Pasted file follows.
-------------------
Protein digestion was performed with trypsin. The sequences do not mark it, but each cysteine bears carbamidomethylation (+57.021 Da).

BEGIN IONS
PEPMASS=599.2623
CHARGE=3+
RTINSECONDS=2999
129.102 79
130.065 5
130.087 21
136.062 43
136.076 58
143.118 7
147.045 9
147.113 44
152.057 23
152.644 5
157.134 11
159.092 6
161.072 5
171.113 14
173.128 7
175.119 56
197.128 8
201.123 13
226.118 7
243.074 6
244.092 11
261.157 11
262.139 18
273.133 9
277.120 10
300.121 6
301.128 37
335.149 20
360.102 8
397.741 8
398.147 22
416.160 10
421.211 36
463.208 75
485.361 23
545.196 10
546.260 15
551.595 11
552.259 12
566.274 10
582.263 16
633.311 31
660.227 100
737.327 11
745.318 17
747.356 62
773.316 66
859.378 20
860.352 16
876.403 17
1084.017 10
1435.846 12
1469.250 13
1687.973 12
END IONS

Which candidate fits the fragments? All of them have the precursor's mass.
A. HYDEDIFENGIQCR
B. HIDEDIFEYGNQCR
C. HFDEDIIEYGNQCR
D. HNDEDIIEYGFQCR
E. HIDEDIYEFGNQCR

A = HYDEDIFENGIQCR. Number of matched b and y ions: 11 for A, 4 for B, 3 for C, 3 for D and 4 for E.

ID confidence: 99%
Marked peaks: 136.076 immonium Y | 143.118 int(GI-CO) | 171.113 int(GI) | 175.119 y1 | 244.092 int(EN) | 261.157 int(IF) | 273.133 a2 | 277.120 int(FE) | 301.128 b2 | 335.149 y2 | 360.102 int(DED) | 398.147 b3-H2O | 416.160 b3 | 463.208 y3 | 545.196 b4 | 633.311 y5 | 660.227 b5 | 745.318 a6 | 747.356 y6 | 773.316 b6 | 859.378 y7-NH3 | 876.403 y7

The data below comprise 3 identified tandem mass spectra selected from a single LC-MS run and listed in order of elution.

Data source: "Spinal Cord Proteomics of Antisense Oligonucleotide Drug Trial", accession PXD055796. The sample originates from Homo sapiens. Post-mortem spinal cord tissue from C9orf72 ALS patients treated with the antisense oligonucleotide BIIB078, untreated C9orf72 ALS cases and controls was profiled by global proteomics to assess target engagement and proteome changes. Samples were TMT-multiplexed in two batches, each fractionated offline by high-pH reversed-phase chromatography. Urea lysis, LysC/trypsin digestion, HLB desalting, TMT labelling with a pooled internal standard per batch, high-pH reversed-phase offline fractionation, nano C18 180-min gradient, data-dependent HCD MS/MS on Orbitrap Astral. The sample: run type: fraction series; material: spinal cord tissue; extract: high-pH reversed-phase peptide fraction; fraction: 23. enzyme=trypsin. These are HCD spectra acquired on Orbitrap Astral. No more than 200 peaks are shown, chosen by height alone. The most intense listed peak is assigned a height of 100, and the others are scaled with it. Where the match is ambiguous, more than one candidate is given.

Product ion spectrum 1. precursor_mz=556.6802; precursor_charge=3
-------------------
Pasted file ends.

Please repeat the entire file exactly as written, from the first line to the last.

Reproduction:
Protein digestion was performed with trypsin. The sequences do not mark it, but each cysteine bears carbamidomethylation (+57.021 Da).

BEGIN IONS
PEPMASS=599.2623
CHARGE=3+
RTINSECONDS=2999
129.102 79
130.065 5
130.087 21
136.062 43
136.076 58
143.118 7
147.045 9
147.113 44
152.057 23
152.644 5
157.134 11
159.092 6
161.072 5
171.113 14
173.128 7
175.119 56
197.128 8
201.123 13
226.118 7
243.074 6
244.092 11
261.157 11
262.139 18
273.133 9
277.120 10
300.121 6
301.128 37
335.149 20
360.102 8
397.741 8
398.147 22
416.160 10
421.211 36
463.208 75
485.361 23
545.196 10
546.260 15
551.595 11
552.259 12
566.274 10
582.263 16
633.311 31
660.227 100
737.327 11
745.318 17
747.356 62
773.316 66
859.378 20
860.352 16
876.403 17
1084.017 10
1435.846 12
1469.250 13
1687.973 12
END IONS

Which candidate fits the fragments? All of them have the precursor's mass.
A. HYDEDIFENGIQCR
B. HIDEDIFEYGNQCR
C. HFDEDIIEYGNQCR
D. HNDEDIIEYGFQCR
E. HIDEDIYEFGNQCR

A = HYDEDIFENGIQCR. Number of matched b and y ions: 11 for A, 4 for B, 3 for C, 3 for D and 4 for E.

ID confidence: 99%
Marked peaks: 136.076 immonium Y | 143.118 int(GI-CO) | 171.113 int(GI) | 175.119 y1 | 244.092 int(EN) | 261.157 int(IF) | 273.133 a2 | 277.120 int(FE) | 301.128 b2 | 335.149 y2 | 360.102 int(DED) | 398.147 b3-H2O | 416.160 b3 | 463.208 y3 | 545.196 b4 | 633.311 y5 | 660.227 b5 | 745.318 a6 | 747.356 y6 | 773.316 b6 | 859.378 y7-NH3 | 876.403 y7

The data below comprise 3 identified tandem mass spectra selected from a single LC-MS run and listed in order of elution.

Data source: "Spinal Cord Proteomics of Antisense Oligonucleotide Drug Trial", accession PXD055796. The sample originates from Homo sapiens. Post-mortem spinal cord tissue from C9orf72 ALS patients treated with the antisense oligonucleotide BIIB078, untreated C9orf72 ALS cases and controls was profiled by global proteomics to assess target engagement and proteome changes. Samples were TMT-multiplexed in two batches, each fractionated offline by high-pH reversed-phase chromatography. Urea lysis, LysC/trypsin digestion, HLB desalting, TMT labelling with a pooled internal standard per batch, high-pH reversed-phase offline fractionation, nano C18 180-min gradient, data-dependent HCD MS/MS on Orbitrap Astral. The sample: run type: fraction series; material: spinal cord tissue; extract: high-pH reversed-phase peptide fraction; fraction: 23. enzyme=trypsin. These are HCD spectra acquired on Orbitrap Astral. No more than 200 peaks are shown, chosen by height alone. The most intense listed peak is assigned a height of 100, and the others are scaled with it. Where the match is ambiguous, more than one candidate is given.

Product ion spectrum 1. precursor_mz=556.6802; precursor_charge=3